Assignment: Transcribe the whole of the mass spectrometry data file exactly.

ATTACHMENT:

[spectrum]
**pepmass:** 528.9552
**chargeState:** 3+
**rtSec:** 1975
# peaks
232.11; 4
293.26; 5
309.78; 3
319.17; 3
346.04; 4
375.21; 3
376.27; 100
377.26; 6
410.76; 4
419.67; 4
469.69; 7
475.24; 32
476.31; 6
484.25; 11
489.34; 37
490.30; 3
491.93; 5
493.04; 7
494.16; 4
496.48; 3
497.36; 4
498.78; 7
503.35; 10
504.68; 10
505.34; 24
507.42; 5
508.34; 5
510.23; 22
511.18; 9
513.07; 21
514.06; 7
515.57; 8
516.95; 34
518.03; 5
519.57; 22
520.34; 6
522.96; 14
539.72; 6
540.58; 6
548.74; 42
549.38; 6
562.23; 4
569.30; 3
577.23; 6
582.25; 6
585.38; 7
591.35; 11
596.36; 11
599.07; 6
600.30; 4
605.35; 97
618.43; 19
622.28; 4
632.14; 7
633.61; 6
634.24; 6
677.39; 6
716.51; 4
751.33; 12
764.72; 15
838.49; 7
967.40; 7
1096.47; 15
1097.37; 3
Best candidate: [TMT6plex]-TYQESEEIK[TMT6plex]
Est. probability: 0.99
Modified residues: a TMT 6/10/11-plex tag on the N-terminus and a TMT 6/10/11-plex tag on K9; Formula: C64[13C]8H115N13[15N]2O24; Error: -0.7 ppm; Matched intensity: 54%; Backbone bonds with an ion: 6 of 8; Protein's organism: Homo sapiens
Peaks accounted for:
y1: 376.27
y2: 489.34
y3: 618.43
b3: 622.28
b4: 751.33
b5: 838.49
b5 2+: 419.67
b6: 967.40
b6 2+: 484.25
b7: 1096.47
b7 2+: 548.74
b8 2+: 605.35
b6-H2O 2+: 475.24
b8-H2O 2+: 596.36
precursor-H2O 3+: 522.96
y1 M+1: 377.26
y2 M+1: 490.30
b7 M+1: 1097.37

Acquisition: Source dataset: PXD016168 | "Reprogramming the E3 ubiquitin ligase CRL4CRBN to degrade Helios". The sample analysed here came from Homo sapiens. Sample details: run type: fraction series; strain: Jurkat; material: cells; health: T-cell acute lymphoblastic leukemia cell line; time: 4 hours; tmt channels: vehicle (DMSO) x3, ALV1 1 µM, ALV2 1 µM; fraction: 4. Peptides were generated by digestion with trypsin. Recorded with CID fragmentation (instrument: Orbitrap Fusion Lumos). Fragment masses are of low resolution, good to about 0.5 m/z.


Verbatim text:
[spectrum]
**pepmass:** 528.9552
**chargeState:** 3+
**rtSec:** 1975
# peaks
232.11; 4
293.26; 5
309.78; 3
319.17; 3
346.04; 4
375.21; 3
376.27; 100
377.26; 6
410.76; 4
419.67; 4
469.69; 7
475.24; 32
476.31; 6
484.25; 11
489.34; 37
490.30; 3
491.93; 5
493.04; 7
494.16; 4
496.48; 3
497.36; 4
498.78; 7
503.35; 10
504.68; 10
505.34; 24
507.42; 5
508.34; 5
510.23; 22
511.18; 9
513.07; 21
514.06; 7
515.57; 8
516.95; 34
518.03; 5
519.57; 22
520.34; 6
522.96; 14
539.72; 6
540.58; 6
548.74; 42
549.38; 6
562.23; 4
569.30; 3
577.23; 6
582.25; 6
585.38; 7
591.35; 11
596.36; 11
599.07; 6
600.30; 4
605.35; 97
618.43; 19
622.28; 4
632.14; 7
633.61; 6
634.24; 6
677.39; 6
716.51; 4
751.33; 12
764.72; 15
838.49; 7
967.40; 7
1096.47; 15
1097.37; 3
Best candidate: [TMT6plex]-TYQESEEIK[TMT6plex]
Est. probability: 0.99
Modified residues: a TMT 6/10/11-plex tag on the N-terminus and a TMT 6/10/11-plex tag on K9; Formula: C64[13C]8H115N13[15N]2O24; Error: -0.7 ppm; Matched intensity: 54%; Backbone bonds with an ion: 6 of 8; Protein's organism: Homo sapiens
Peaks accounted for:
y1: 376.27
y2: 489.34
y3: 618.43
b3: 622.28
b4: 751.33
b5: 838.49
b5 2+: 419.67
b6: 967.40
b6 2+: 484.25
b7: 1096.47
b7 2+: 548.74
b8 2+: 605.35
b6-H2O 2+: 475.24
b8-H2O 2+: 596.36
precursor-H2O 3+: 522.96
y1 M+1: 377.26
y2 M+1: 490.30
b7 M+1: 1097.37

Acquisition: Source dataset: PXD016168 | "Reprogramming the E3 ubiquitin ligase CRL4CRBN to degrade Helios". The sample analysed here came from Homo sapiens. Sample details: run type: fraction series; strain: Jurkat; material: cells; health: T-cell acute lymphoblastic leukemia cell line; time: 4 hours; tmt channels: vehicle (DMSO) x3, ALV1 1 µM, ALV2 1 µM; fraction: 4. Peptides were generated by digestion with trypsin. Recorded with CID fragmentation (instrument: Orbitrap Fusion Lumos). Fragment masses are of low resolution, good to about 0.5 m/z.